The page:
Much like Allied Reinforcements, this represents 4/4 worth of stats, half of which are on a flier. Unlike Reinforcements, you aren’t guaranteed to get all 4 points, as this requires two other creatures to get the full bonus. In a creature-heavy deck, this is great, but don’t feel bad if your 10-12 creature deck ends up not playing it.
2HG: This, and any support card, gets better in 2HG. You can support your teammate’s creatures, and that makes Raptor a more appealing card for sure. The power level in 2HG is high enough that this still isn’t an auto-include, but you can look at both decks before figuring out how many creatures this has to target. I was lucky enough to play in the Oath 2HG world premier, and we actually opened 2 copies of this card, but played neither (even though it was one of the last cuts).
In general, 5-color cards are pretty tough to get going, but Tazri gets a rating assuming that line of text isn’t even there. A 5-mana 3/4 that gets an Ally is great, and only needs a couple other Allies before you are talking about guaranteed card advantage. I wouldn’t stretch your mana base too far to accommodate the activated ability, but if you are already four colors, having a source or two of the fifth could be worth it.
I like cheap, effective removal, and that it requires you to be defensive is the kind of drawback I’m OK with. Unlike similar cards, Glare doesn’t require you to leave up much mana, meaning you can play it in the same turn as other plays once you hit turn 6 or so. That makes it less obvious and less punishing when the opponent does play around it, unlike a card like Divine Verdict. While Glare doesn’t do all that much for you when you’re the attacker, it’s good enough to make the main deck of almost every normal deck. Few decks will be so focused that they can’t make use of this, because even aggressive decks get attacked.
While the effect this provides is powerful, there are tons of commons and uncommons that just wreck Iona’s Blessing. I like this mostly as a sideboard card against decks that don’t have access to bounce/unconditional removal, as sticking a Blessing will likely end the game. As a 22nd/23rd card, you could certainly do worse, as this at least offers a high payout when it does work.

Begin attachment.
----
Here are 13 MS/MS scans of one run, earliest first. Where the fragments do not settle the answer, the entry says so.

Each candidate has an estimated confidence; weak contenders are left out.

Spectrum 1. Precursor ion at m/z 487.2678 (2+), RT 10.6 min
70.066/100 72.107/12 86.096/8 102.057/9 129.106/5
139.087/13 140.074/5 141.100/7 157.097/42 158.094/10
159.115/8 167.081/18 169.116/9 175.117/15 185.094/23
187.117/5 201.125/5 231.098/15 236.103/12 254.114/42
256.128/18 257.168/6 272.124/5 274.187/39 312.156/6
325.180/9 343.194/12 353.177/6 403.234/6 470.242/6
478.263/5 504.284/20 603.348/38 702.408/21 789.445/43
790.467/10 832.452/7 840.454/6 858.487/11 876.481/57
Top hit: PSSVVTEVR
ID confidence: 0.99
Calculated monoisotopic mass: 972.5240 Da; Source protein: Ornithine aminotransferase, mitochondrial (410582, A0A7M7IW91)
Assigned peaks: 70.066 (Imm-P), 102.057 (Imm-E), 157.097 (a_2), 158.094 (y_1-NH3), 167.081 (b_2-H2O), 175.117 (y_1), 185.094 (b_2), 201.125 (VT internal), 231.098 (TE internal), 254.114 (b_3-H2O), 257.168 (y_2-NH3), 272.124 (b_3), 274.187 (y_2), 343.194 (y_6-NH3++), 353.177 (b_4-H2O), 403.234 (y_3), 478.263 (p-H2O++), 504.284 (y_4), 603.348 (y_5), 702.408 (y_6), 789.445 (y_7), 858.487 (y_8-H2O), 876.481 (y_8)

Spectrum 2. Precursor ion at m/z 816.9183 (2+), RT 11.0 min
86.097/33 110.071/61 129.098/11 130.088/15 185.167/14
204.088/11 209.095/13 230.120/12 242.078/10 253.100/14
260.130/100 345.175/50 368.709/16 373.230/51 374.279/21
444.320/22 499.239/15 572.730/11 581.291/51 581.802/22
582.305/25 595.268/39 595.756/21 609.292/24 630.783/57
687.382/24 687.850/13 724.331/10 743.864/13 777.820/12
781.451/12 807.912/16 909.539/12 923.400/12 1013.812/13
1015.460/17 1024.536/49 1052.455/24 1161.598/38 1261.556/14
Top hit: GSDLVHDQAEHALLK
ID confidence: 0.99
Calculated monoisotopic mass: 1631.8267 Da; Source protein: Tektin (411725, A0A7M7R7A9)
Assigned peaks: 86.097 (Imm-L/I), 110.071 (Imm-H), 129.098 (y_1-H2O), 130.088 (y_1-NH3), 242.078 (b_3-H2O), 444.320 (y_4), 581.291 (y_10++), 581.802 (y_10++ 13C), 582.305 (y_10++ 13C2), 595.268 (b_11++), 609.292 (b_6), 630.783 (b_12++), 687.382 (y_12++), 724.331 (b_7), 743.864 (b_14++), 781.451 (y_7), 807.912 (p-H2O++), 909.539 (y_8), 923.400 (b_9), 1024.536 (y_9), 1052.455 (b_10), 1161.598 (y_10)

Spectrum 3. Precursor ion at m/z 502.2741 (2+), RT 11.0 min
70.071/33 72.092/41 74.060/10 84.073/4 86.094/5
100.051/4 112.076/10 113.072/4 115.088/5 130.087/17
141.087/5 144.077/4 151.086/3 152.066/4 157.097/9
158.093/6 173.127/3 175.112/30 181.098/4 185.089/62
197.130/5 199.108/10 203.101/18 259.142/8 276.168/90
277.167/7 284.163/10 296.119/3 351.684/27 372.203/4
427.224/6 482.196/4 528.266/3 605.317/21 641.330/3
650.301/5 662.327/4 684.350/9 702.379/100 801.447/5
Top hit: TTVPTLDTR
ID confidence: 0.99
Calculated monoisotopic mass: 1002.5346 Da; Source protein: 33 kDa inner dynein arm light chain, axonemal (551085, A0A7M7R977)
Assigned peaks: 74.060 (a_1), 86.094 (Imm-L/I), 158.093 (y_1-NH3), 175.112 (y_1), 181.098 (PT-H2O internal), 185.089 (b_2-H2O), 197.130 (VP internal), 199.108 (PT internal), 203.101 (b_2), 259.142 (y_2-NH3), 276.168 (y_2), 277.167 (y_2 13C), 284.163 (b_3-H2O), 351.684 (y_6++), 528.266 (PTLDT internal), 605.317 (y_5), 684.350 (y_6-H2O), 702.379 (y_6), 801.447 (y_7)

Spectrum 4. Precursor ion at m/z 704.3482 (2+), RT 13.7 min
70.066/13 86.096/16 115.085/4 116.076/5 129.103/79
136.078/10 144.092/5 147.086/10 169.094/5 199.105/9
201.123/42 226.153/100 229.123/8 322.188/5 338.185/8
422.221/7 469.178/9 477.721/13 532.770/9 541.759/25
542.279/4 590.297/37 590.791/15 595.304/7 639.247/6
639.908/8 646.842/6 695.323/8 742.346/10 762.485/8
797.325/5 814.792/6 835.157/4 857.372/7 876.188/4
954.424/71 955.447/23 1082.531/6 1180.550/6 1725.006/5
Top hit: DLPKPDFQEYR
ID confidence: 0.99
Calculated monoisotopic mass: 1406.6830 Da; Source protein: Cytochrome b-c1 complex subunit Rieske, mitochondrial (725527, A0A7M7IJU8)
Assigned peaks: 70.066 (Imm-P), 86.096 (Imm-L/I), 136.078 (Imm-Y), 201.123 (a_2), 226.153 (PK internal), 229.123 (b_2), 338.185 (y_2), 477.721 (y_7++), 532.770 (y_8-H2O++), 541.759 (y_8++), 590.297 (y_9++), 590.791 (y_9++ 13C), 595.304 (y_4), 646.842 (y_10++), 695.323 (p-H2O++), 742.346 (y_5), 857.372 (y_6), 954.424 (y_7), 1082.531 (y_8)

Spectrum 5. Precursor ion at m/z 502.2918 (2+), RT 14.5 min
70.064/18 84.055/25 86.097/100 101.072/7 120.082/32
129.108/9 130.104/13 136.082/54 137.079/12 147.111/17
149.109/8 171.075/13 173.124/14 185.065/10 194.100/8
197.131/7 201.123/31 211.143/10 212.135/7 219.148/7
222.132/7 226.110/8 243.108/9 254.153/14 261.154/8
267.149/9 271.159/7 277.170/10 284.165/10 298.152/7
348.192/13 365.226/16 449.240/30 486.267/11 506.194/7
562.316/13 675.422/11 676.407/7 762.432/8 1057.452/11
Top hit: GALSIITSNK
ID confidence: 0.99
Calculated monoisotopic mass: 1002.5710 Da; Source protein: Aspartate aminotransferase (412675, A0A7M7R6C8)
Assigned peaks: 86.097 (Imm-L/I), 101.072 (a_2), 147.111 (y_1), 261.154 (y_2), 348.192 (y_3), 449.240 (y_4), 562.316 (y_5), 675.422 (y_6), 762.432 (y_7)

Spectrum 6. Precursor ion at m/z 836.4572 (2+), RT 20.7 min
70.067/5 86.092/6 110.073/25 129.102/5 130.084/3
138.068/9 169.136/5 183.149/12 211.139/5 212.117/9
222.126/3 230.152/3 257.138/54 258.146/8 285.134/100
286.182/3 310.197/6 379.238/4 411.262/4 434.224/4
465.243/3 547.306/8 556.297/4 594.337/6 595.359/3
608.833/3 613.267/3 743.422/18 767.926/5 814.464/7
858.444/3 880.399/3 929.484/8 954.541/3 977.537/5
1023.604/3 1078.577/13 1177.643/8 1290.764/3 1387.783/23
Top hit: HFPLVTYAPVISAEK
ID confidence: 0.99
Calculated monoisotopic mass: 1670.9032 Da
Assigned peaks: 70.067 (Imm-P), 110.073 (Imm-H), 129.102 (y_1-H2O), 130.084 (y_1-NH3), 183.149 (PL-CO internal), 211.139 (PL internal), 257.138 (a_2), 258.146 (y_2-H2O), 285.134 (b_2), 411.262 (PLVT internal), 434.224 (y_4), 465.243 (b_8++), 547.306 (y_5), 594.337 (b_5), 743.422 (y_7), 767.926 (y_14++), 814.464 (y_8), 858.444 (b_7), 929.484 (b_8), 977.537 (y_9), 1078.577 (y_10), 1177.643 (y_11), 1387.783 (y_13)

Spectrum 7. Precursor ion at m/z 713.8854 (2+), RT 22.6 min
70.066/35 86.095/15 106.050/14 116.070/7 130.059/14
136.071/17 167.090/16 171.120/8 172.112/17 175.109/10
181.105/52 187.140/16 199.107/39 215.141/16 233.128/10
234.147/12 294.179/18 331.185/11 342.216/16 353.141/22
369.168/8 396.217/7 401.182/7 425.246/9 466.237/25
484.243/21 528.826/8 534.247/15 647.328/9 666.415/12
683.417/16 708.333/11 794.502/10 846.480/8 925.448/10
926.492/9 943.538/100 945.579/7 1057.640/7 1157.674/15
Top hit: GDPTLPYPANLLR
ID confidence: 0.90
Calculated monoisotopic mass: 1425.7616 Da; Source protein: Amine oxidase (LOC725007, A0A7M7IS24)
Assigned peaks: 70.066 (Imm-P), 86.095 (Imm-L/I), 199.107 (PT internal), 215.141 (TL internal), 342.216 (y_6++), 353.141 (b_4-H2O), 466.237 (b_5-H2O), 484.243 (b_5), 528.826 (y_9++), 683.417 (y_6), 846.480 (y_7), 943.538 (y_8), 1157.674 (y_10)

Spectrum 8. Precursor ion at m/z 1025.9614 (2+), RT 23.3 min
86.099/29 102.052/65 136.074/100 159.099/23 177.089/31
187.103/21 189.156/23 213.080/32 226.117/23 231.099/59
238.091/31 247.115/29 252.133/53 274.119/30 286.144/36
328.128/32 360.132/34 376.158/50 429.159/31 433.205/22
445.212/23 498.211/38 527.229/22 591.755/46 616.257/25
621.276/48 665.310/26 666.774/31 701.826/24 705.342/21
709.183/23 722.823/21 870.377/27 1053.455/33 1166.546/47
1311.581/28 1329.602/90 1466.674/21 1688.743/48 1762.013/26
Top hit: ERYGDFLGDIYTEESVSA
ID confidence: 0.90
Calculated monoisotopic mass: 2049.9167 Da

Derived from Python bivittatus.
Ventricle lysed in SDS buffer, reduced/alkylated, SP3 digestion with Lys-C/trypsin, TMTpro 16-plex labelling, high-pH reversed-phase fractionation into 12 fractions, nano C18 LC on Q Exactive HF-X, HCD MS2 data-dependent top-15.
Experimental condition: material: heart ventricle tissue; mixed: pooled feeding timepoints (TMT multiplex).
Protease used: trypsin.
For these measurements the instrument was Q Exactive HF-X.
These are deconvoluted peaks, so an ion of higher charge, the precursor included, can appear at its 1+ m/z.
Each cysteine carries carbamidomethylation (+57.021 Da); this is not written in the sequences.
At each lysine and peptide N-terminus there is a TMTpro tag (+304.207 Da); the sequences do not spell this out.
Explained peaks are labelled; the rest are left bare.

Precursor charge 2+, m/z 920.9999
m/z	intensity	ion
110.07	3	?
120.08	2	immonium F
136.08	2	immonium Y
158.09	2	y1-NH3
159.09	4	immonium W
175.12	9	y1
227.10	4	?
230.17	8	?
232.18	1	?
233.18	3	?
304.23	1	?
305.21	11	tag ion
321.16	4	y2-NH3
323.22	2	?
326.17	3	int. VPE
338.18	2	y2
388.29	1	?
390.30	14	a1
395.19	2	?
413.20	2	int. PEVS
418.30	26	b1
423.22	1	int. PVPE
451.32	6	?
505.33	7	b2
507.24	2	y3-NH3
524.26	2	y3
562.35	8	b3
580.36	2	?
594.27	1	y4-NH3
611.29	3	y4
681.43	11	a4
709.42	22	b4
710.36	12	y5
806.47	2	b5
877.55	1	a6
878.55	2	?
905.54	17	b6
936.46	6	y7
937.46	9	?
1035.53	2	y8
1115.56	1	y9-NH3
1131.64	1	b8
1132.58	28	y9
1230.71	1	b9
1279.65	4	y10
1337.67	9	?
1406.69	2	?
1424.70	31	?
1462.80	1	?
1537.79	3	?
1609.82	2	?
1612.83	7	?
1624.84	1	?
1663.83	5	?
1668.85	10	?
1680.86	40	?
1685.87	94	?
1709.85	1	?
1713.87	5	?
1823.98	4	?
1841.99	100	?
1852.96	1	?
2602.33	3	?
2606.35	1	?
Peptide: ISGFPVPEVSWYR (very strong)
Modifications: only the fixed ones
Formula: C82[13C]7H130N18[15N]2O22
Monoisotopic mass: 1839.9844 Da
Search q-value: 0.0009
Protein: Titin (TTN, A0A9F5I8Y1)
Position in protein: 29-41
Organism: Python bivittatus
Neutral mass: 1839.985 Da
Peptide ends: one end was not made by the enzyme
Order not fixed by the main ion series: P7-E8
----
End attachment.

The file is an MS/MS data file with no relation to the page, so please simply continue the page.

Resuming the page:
Unconditional removal is valuable, even at this cost and speed. Isolation Zone does hit enchantments, which funnily enough means that it provides a solid bit of Zone defense when your opponent happens to have one. It also can combo with Processors from BFZ, though there are vastly fewer of those floating around with just the one pack you’ll be drafting from.
As with other 4+ mana cards, this isn’t exactly a combo in multiples, but it’s versatile enough that I’d play a couple without hesitation.
If you’re beatdown or Allies, this does exactly what you want. If you aren’t, it’s not much more than chaff, and you can easily discard it.
Kor Sky Climber
A 3/2 for 3 is not a terrible deal to begin with, and when it comes with a solid upside, the sky’s the limit. This is even an Ally, though just about any white deck will be glad to include this. The only decks that aren’t really that interested are the very controlling ones, but even those need 3-drops that can trade with opposing creatures.
Linvala, the Preserver
White continues to get absurd mythics, as Linvala gives you the perfect card for any stage of the game. Even when she doesn’t trigger, you get a 5/5 flier for 6 mana, which is a fine card, and she’s at her best at exactly the time when you need a big play. If you trigger both of Linvala’s abilities, she provides a ridiculous amount of value, and it’s not hard to maneuver the game such that you will. Even if your opponent knows you have Linvala, what are they going to do? They can’t just not attack you or not play creatures, as you eventually just get to develop your board and play Linvala anyways!
2HG: While technically Linvala is better here, because you will get an Angel if either opponent has more creatures than you, it’s not like she gets that much better—she’s already as good as it gets.
Make a Stand
Much like Encircling Fissure, Make a Stand leads to some pretty big blowouts. Unlike Encircling Fissure, you actually need some creatures to kick things off, which is why this won’t make the cut in every deck. It’s sick in creature-heavy matchups, which puts it more on the “great sideboard card” level than anything else.
Apparently the flying Kor are now Allies, which makes me wonder why they were so uncooperative in Battle for Zendikar. Either way, this occupies the same spot as other decent Allies: good in an Allies deck, somewhat lackluster outside of that. I do like 1/3 fliers in my defensive decks, so I’d be tempted to run one of these in some of those, but they aren’t a high priority.
I’m still pretty down on combat tricks, especially after how poorly they fared in the last format. When you are trying to build for synergy, cards like this don’t really help, so it’s not a huge leap to conclude that you shouldn’t always play them. If this format does have a ground-based white aggro deck, Mighty Leap could jump in value.